M331
The song of the run-away girl.

Collected by Wang Ming-ji.

Introduction.

Miao marriages were normally arranged with the assistance of a middleman whose duty it was to conduct negotiations between the families, and to fix the marriage settlement that had to be paid. Although in theory the consent of the young people concerned had to be given, their respective families could exert considerable pressure on prospective brides and bridegrooms. Occasionally they rebelled and ran away with a partner of their own choice. The word "fang" was used to describe such people, and might be applied equally to the girl or the youth. The word actually means "run away", but specifically it was from an unacceptable partner or proposed partner, and usually, though not necessarily, with the intention of getting married to someone else.

The name Yeu-rang features in many stories. It means "dragon man" and is often applied to a rather fierce personage, sometimes possessing magical powers. In this song Yeu-rang appears as a rather strong-willed individual, who, having gone ahead with fixing up his daughterís marriage without taking her personal wishes properly into consideration, was wise enough, in the end, to rectify the situation, even at considerable cost. He had lost the marriage settlement he was expecting to receive, and then had to provide the young couple with a place to live and a livelihood. How the girlís brothers reacted to this sharing out of the family land is not recorded.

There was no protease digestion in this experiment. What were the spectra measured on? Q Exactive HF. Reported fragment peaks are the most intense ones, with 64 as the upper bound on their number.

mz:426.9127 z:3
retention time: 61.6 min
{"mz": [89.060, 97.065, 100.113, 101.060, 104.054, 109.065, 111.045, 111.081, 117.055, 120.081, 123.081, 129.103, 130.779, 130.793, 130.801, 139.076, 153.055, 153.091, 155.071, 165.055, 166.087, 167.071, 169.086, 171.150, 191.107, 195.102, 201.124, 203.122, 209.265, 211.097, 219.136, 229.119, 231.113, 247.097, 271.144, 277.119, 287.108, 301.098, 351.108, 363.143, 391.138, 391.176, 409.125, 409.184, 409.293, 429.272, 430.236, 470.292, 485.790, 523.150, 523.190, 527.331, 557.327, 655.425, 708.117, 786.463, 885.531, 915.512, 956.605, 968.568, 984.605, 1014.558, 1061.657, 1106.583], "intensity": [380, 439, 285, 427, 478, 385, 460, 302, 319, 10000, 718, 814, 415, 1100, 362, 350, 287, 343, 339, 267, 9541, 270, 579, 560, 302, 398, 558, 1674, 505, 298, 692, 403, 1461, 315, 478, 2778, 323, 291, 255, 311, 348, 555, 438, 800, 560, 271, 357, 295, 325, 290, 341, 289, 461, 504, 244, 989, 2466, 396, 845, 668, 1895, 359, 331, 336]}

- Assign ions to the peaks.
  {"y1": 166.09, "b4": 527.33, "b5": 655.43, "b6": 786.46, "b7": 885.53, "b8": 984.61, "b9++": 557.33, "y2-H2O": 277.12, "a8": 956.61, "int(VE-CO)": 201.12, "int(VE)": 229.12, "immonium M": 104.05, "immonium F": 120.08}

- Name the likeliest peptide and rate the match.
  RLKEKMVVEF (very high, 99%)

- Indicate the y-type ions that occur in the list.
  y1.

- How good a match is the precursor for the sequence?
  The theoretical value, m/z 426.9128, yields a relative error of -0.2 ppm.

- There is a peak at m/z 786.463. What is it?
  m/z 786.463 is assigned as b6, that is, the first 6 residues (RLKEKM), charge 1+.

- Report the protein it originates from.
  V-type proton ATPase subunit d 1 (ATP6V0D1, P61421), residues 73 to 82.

The song relates that, despite his best efforts Yeu-rang was unable to find a bridegroom who could play the pipes, but it nowhere explains why this accomplishment was deemed so important. Perhaps it was because his daughter, strong-willed as himself, had made this a stipulation. Certainly the man with whom she absconded, though something of a drifter, could play the pipes.

The name of the young man in this song possibly means "the strange one who competes", rendered "the strange suitor" in translation. When the run-away couple eventually returned home, the girlís father took the young manís pipes and rested them carefully against the partition wall in the house, a normal act of courtesy to a newly arrived guest, and in this case, a gesture of acceptance and reconciliation.
Translation in verse
Literal Transcription
Notes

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